Here are the tricks these 19 successful Australian executives use to overcome jet lag

Jet lag is possibly the only downside to travelling overseas.

That sick feeling you get in your stomach and an overwhelming tiredness — there’s really no worse way to start or end a holiday or business trip.

Interestingly, however, is that everyone seems to have their own remedy to overcome it.

Business Insider reached out to CEOs and executives who regularly travel to find out their secrets for beating jet lag.

Here’s what they had to say.

Shaun Greenblo, founder of Cuzin, takes a plunge in the ocean.

The only remedy for jetlag is jumping off the plane and into the ocean. Whether it’s the middle of winter or 8pm on a Sunday night, getting the salt water up my nostrils wakes me up and makes me feel alive, refreshed and ready to rock’n’roll again.

Health and fitness sensation Kayla Itsines tries to maintain to her normal routine.

As I’ve been travelling a lot more for work these days and especially with my World Bootcamp Tour fast approaching it is really important for me to listen to my body to try and avoid or lessen the effects of jet lag.

I always do my homework and find out what the time is in the country that I’m flying to so when I get on the plane I can help my body adjust right away. I’ll then try and stay awake or go to sleep to match what time of day it is at my destination. I usually do one of my 28-minute high intensity resistance training circuits when I arrive at a new destination, it helps revitalise my body and I feel more relaxed and ‘at home’. I believe the more ‘normal’ things you do, the easier it is for your body to adjust to where you are and the time zone you’re in. Ginger tea also really helps me if I have it before or during a long flight.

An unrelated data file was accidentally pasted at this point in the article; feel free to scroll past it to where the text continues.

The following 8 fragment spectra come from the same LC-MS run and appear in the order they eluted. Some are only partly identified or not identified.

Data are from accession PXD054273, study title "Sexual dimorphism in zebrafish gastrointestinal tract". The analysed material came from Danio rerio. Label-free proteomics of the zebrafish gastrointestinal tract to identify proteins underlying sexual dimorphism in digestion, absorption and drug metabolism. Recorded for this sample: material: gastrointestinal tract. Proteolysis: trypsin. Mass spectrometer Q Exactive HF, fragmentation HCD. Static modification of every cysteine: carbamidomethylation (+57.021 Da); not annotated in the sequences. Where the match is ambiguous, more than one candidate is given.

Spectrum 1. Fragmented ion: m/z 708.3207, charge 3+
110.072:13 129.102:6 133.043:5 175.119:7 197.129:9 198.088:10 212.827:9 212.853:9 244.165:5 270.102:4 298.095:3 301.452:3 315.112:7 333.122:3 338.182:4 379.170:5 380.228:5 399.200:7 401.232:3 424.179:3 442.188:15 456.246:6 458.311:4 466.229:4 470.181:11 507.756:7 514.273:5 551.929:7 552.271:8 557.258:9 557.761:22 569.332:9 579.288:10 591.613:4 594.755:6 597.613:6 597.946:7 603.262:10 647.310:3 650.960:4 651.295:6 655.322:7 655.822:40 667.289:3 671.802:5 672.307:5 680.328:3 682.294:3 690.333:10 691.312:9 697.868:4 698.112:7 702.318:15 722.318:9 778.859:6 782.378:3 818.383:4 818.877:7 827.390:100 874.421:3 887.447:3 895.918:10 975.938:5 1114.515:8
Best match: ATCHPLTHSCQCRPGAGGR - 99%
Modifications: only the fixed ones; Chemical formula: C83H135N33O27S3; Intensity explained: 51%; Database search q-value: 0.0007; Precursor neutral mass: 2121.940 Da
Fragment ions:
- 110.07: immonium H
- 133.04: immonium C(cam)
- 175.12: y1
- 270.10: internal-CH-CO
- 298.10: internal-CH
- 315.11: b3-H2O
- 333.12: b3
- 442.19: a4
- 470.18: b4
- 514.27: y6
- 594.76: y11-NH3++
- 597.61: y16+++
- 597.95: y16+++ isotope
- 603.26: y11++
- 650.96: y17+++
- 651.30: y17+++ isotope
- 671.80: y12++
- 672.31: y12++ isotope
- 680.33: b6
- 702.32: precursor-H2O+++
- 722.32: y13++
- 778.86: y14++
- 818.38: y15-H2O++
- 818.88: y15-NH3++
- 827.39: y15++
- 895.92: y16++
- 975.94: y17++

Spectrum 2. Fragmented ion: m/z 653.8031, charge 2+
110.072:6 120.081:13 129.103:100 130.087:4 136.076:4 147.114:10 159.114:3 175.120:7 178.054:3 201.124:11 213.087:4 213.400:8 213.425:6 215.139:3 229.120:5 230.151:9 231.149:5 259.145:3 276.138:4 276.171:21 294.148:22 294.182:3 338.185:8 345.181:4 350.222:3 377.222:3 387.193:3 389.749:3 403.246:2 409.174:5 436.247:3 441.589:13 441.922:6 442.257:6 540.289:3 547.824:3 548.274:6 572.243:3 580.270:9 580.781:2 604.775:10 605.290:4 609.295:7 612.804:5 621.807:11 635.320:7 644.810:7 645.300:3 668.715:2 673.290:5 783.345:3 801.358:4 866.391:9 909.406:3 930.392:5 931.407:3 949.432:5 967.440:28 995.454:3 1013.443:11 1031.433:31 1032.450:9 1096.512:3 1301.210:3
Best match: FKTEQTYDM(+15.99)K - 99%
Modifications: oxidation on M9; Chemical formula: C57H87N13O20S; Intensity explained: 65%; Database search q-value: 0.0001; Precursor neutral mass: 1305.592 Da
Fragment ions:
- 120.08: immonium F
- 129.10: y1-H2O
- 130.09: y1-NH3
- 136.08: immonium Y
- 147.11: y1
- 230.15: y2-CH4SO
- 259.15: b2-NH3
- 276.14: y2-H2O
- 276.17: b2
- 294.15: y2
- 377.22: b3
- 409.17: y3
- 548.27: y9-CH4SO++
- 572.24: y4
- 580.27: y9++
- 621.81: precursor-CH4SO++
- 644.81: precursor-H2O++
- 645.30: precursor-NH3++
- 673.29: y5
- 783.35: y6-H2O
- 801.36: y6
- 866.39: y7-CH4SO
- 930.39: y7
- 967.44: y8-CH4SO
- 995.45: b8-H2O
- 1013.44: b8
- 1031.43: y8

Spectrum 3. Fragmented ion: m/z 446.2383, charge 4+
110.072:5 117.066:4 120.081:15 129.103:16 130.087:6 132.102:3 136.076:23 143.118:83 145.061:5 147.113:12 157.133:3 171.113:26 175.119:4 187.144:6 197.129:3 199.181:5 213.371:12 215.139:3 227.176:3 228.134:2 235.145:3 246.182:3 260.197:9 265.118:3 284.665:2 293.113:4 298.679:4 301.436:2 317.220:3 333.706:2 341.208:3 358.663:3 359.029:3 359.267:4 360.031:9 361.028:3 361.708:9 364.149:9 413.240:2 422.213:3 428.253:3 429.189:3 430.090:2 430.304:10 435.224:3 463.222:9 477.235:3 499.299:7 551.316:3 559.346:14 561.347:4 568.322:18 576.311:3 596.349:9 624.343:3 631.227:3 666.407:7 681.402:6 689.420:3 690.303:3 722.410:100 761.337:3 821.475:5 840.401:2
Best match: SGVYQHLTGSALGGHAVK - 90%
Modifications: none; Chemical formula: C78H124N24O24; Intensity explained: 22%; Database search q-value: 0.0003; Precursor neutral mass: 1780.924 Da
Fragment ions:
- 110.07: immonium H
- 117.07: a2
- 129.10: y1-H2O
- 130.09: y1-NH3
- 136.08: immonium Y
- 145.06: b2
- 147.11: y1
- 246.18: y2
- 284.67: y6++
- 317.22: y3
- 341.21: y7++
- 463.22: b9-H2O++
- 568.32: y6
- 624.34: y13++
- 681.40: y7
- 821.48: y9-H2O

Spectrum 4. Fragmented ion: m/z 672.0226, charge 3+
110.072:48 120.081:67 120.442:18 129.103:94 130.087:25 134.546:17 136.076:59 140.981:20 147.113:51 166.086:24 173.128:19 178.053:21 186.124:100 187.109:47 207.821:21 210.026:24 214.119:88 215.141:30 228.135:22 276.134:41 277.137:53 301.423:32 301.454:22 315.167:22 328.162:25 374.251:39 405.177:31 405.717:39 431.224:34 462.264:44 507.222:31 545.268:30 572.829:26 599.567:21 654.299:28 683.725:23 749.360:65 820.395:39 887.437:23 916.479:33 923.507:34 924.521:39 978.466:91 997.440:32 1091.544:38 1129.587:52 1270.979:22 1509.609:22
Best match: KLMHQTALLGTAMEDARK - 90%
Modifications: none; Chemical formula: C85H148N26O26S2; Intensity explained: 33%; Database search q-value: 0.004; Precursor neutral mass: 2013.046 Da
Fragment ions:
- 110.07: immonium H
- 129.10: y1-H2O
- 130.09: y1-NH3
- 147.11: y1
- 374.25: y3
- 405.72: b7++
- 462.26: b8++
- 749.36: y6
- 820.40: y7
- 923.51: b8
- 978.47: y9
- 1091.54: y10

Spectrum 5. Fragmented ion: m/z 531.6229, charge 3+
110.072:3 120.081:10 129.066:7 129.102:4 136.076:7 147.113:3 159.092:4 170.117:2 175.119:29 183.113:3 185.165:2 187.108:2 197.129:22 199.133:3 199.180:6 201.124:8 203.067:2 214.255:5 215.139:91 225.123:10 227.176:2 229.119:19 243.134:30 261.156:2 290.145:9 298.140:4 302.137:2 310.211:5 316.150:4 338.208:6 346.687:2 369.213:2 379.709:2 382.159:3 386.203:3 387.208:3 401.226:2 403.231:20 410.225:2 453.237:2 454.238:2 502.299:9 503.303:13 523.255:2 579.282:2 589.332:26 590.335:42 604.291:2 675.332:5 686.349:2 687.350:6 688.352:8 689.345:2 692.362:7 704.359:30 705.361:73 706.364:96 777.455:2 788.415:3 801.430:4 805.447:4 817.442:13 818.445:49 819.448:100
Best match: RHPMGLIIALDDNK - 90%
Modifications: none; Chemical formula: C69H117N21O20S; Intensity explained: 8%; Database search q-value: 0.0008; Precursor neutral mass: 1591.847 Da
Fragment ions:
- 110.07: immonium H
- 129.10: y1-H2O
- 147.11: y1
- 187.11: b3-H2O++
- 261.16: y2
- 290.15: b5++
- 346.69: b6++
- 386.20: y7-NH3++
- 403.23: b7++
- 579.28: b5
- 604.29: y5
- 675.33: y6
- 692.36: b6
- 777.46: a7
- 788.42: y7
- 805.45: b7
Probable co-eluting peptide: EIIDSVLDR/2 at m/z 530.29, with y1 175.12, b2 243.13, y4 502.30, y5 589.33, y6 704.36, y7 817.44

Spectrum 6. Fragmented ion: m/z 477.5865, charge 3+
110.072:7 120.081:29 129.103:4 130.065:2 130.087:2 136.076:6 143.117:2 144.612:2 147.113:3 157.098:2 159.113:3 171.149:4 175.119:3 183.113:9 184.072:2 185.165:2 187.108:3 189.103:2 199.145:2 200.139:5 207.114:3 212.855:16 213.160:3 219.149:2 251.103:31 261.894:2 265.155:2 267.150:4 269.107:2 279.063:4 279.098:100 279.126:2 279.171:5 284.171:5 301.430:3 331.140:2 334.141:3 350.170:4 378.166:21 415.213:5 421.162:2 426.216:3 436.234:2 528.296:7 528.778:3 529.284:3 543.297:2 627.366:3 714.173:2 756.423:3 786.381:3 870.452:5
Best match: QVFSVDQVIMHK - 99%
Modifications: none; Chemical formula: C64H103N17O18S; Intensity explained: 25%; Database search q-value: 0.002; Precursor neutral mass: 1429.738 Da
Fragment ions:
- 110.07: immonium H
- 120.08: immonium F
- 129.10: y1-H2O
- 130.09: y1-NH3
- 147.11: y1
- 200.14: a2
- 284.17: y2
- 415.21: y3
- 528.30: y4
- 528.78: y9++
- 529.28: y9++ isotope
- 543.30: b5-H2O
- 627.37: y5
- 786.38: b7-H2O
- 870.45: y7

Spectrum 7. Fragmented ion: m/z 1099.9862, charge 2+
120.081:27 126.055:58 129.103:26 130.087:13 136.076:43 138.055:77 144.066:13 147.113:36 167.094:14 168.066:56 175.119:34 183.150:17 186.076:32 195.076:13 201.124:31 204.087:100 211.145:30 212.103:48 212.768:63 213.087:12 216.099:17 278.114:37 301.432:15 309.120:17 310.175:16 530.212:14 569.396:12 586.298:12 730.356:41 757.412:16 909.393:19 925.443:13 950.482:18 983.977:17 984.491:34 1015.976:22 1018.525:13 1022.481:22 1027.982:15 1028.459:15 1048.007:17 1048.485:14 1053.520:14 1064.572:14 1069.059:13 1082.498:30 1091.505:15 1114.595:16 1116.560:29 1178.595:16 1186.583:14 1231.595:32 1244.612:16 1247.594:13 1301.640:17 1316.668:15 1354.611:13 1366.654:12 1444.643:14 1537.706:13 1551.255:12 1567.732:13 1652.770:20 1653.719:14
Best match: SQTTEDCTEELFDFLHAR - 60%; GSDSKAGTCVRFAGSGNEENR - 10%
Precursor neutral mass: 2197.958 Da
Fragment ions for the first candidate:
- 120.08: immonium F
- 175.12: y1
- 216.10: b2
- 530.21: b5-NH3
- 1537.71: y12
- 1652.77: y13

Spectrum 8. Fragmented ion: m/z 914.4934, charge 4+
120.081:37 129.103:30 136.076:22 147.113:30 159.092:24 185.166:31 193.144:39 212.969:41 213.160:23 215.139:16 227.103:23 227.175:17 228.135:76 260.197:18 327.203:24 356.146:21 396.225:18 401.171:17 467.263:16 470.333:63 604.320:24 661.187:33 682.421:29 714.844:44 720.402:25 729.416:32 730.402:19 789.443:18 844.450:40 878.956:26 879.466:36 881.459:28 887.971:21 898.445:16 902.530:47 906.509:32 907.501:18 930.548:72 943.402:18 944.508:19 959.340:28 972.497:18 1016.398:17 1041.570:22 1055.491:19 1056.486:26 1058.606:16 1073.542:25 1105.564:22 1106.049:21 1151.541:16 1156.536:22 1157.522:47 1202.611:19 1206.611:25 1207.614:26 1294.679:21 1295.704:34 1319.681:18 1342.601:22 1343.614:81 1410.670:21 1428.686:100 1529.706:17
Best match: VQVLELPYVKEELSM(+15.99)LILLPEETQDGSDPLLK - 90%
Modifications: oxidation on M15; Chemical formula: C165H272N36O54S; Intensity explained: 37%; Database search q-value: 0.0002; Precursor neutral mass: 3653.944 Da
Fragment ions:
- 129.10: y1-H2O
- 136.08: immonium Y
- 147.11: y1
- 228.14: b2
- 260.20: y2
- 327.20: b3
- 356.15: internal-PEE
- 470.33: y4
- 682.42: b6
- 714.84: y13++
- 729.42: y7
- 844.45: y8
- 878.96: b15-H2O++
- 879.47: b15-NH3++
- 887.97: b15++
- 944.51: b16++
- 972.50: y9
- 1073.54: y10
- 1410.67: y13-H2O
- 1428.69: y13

Keeping your hydration up is also vital. Planes can leave you de‐hydrated so make sure you’re replenishing any lost fluids with water when you’re flying and keep this up when you land!

Charlie Wood, country manager of Dropbox Australia and New Zealand, says get those joggers on.

I travel a lot. I've been based in Sydney and responsible for JAPAC, while working for San Francisco-based companies, for about 6 years. I find myself travelling Sydney - Singapore, Sydney - Tokyo, and Sydney - San Francisco on a pretty regular basis.